Reasons People Use Substances
Substance addiction includes alcohol addiction, illicit, and prescribed drugs, and chemicals like vapes and coffee. There are many reasons why individuals start on the winding road of substance use and end up at the dead-end of misuse. Some people use substances for social bonding, due to peer pressure, or for fun. Others use them to provide physical and emotional relief. This might be due to chronic pain or negative feelings relating to trauma, depression, or anxiety.
But when this escalates into a substance use disorder, one that denotes a psychological, or physiological dependency, or both, it can impair function, relationships, mental health, and send one down a spiral of misery, and shame. In an ironic twist, the drug becomes the cruel taskmaster of life, no longer offering the sweet relief it once did, but instead creating a new, ruthless kind of pain.
Reasons People Develop Misuse
Behaviour expert, Bruce Liese (whose work this article is based on) highlights how alcohol and other drug addictions are poorly developed coping strategies for life, as this kind of self-medicating is an attempt to avoid, escape, and even heal from the pain of a spiralling existence, but instead, accelerates it deeper downward.
The Help Available
There are some highly effective organisations out there for addiction treatment, the NA, AA, 12-step programmes, and more. But for some individuals, these just don’t ‘fit’ for them. Another option is cognitive behavioural therapy (CBT) for addictions which can help people work toward abstinence, and not just regain control of their lives, but save their life.
Treating Addiction With CBT
Cognitions relate to thinking processes, and the benefits of CBT to treat addiction has been highly researched. It proposes that individuals experience maladaptive thinking and that this can lead to emotional problems. Essentially, the meaning we give to things that happen impacts thoughts and feelings in situations. By identifying negative thoughts and thought patterns, thinking styles, and the beliefs that underpin these ways of thinking, one can learn about core beliefs.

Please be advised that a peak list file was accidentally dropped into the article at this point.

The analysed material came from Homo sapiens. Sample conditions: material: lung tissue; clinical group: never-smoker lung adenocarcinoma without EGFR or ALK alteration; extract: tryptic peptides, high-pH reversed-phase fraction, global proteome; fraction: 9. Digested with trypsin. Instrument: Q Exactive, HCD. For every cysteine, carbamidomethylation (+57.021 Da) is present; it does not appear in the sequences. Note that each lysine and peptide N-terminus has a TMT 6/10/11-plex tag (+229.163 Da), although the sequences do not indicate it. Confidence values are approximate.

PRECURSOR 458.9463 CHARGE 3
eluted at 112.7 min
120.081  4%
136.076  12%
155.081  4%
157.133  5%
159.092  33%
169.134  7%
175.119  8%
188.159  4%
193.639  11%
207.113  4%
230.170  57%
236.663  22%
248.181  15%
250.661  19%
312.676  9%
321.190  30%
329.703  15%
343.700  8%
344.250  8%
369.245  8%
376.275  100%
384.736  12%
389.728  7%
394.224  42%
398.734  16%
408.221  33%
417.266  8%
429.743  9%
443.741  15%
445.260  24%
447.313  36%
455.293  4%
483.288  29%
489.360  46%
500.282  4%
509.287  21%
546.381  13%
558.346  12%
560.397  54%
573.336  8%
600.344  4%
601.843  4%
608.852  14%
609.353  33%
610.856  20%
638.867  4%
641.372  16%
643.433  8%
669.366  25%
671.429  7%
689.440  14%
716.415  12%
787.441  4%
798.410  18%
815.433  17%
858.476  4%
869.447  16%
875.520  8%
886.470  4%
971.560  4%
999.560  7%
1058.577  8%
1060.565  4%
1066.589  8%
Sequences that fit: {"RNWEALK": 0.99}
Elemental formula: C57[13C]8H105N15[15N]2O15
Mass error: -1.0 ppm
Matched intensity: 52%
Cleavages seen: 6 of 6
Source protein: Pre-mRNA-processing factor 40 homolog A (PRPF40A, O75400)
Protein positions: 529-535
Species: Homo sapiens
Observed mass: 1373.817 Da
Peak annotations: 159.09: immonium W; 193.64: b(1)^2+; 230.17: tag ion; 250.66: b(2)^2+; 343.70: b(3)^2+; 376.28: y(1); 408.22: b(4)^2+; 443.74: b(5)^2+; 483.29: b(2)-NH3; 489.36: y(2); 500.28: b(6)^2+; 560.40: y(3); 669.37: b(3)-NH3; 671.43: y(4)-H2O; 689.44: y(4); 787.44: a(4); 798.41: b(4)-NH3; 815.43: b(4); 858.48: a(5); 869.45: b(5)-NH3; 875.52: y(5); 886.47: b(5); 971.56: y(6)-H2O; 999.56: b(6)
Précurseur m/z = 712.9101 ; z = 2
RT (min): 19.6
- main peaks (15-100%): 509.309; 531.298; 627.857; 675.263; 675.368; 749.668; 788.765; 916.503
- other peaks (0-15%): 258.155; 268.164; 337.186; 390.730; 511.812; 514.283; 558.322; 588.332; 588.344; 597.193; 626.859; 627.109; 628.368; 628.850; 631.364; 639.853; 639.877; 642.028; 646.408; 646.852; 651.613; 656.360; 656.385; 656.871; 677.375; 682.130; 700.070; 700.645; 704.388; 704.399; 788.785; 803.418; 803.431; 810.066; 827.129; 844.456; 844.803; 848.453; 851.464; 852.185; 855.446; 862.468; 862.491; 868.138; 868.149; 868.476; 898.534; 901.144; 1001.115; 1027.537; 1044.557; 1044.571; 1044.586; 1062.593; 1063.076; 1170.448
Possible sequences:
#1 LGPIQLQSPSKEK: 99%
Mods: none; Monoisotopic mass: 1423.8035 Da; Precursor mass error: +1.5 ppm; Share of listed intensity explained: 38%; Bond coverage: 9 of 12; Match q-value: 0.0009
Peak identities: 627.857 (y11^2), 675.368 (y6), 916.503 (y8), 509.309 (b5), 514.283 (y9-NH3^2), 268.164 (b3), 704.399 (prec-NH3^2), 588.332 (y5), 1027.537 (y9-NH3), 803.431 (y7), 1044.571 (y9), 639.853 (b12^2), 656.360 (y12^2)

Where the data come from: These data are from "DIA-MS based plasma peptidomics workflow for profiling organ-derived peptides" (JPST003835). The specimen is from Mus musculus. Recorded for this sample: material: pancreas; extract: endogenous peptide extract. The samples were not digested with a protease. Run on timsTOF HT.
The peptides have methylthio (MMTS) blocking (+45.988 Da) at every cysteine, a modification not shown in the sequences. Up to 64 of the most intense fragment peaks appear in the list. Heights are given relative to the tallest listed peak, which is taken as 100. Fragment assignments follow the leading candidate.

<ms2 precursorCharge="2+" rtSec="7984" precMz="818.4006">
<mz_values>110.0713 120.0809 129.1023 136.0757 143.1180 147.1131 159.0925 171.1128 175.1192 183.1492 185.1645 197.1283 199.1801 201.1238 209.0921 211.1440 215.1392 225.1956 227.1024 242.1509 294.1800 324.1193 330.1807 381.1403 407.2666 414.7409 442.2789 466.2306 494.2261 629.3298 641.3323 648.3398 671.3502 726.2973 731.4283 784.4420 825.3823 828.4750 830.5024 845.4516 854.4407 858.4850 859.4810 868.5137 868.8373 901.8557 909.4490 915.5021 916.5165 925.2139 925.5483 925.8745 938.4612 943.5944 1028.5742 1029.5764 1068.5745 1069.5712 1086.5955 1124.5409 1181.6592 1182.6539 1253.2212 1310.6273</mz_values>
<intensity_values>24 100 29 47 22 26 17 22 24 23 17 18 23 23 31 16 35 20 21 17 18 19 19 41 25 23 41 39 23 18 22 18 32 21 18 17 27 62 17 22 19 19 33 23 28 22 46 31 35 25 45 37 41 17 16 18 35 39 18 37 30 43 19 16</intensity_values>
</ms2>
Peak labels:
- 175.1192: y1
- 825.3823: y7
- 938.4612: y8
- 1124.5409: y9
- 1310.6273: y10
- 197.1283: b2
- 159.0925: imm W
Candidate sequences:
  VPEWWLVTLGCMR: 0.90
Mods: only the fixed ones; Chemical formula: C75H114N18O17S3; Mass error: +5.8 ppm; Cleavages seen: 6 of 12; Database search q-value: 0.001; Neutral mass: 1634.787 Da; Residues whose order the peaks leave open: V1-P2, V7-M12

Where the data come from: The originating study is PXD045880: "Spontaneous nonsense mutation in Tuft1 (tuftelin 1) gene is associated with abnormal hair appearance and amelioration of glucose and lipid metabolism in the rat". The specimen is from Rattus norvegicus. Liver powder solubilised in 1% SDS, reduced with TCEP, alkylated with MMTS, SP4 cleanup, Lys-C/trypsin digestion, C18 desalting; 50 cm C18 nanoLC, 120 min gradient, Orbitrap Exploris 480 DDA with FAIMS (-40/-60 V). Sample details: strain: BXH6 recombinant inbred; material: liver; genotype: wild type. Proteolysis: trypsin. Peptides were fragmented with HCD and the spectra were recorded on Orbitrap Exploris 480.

How CBT Helps
Core beliefs are the ways we think about ourselves, others, and the world, at a fundamental level, and are often hidden from conscious awareness. We can also learn about how these sedimented beliefs were developed over the life course. By bringing forth this kind of knowledge about the self, one can understand how he conceptualises these aspects, and notice areas that could be influencing choices, behaviour, and therefore distress. This kind of CBT work enables the reframing of ‘maladaptive’ thoughts into more helpful ones which can bring about new coping skills in situations.
Thus, cognitive therapists will seek to understand clients’ thinking processes, especially around substance, and addiction. By developing a collaborative treatment plan, therapists and clients can understand how the client thinks about the problem. This is very important for understanding if an individual will remain addicted, as thoughts reveal the mechanisms that keep the addiction going.
Cognitive therapy also offers structured sessions so sessions normally start with agenda setting, this is the plan or list of topics that will be covered in the session. This is useful because the work involves tasks and techniques. It is also important to highlight that clients are encouraged to add to the agenda, therapists will often ask what clients would like to cover as well, this could even be something unrelated to the ongoing work.
Hopefully, this emphasises that cognitive therapy is not just about practical aspects of the work, it is also relational and collaborative if done well. Another distinct aspect of the work is the teaching aspect. Cognitive therapists, as mentioned impart techniques and skills for clients to do in and between sessions as much of the work is done outside therapy, and this is crucial to the success of the work.
Clients with substance problems are relatively young in the grand scheme of life. For example, a person aged 50 years, potentially has between 30-45 years left on this planet. The cognitive therapist will want to learn about the things they could be doing in those years if they were to achieve abstinence. For this reason, it is important to ask the client what they stand to gain from giving up their addiction. This can help individuals start to walk the path of hope and new possibilities, to begin to create new ways of thinking about their lives.
A cognitive therapist will want to instil in clients that they are who they think they are, if they think they are an addict, they will act like one. But, if individuals believe in the possibility of life without substances, then they will achieve it. This is not positive psychology, it is cognitive therapy for addiction, described in brief. There is much power in understanding the thoughts and core beliefs that have led to, and maintain a problem, this significant insight forms the initial steps necessary for lifelong change.
Get in touch today if you think you, or someone you know might benefit from this kind of help.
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